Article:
Interviewer: How you came to be involved in Yellow Earth?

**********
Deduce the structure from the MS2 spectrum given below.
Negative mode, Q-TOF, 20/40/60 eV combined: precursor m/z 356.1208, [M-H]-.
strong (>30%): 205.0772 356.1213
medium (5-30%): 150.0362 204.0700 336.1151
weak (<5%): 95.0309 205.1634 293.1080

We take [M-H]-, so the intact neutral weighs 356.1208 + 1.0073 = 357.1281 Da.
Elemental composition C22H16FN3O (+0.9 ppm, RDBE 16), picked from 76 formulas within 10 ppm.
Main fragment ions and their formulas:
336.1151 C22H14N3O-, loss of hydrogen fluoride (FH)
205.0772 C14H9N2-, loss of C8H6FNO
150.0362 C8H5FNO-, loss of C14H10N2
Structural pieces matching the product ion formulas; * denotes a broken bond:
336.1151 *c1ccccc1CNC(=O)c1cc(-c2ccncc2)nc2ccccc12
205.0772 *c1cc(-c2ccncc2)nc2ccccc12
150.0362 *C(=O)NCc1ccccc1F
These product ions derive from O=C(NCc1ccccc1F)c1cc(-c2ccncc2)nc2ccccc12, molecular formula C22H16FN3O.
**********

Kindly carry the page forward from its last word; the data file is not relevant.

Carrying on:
David: It was back, I think, way back in 1990, certain political events going on in East Asia, I wanted some artistic response to support I suppose our fellow East Asians, who sometimes don' t have the same freedoms that we enjoy in the West. So I think the first time that Yellow Earth was mentioned was in 1990 when I organised a rehearsed reading of something in response to an event that happened in 1989. And then the second time was in 1993 when the Dalai Lama was visiting this country and again I felt that the East Asian sector ought to have some kind of voice about that particular issue. And then between 1993 and 1995 a lot of the actors I' d worked with on those rehearsed readings were very keen that I try to apply for funding and get Yellow Earth started to produce a full production. But obviously with any new company it was very difficult without a track record. So we spent two years organising a lot of rehearsed readings trying to prove that we could contribute to the British Theatre scene as well as the East Asian sector. And then it was by chance that Polka Theatre commissioned me as a writer to adapt something called The Magic Paintbrush which did very well both commercially and critically and as a result of that I got my first very small grant from the London Borough Grants Community Scheme that was around then. And that enabled me to do a workshop performance of a piece that became New Territories, so in 1995 that was made on a very small budget, I wrote and directed it and the Arts Council saw it and loved it and asked me to apply for funding to tour it. So that' s how Yellow Earth got started I suppose through my desire to help the British East Asian community in this country and particularly the artist have a voice, have a voice that would break through that glass ceiling that currently exists. And also, move us from a state of invisibility that also currently exists to one of being accepted, integrated into the mainstream and also would play a vital role in the cultural life of this country.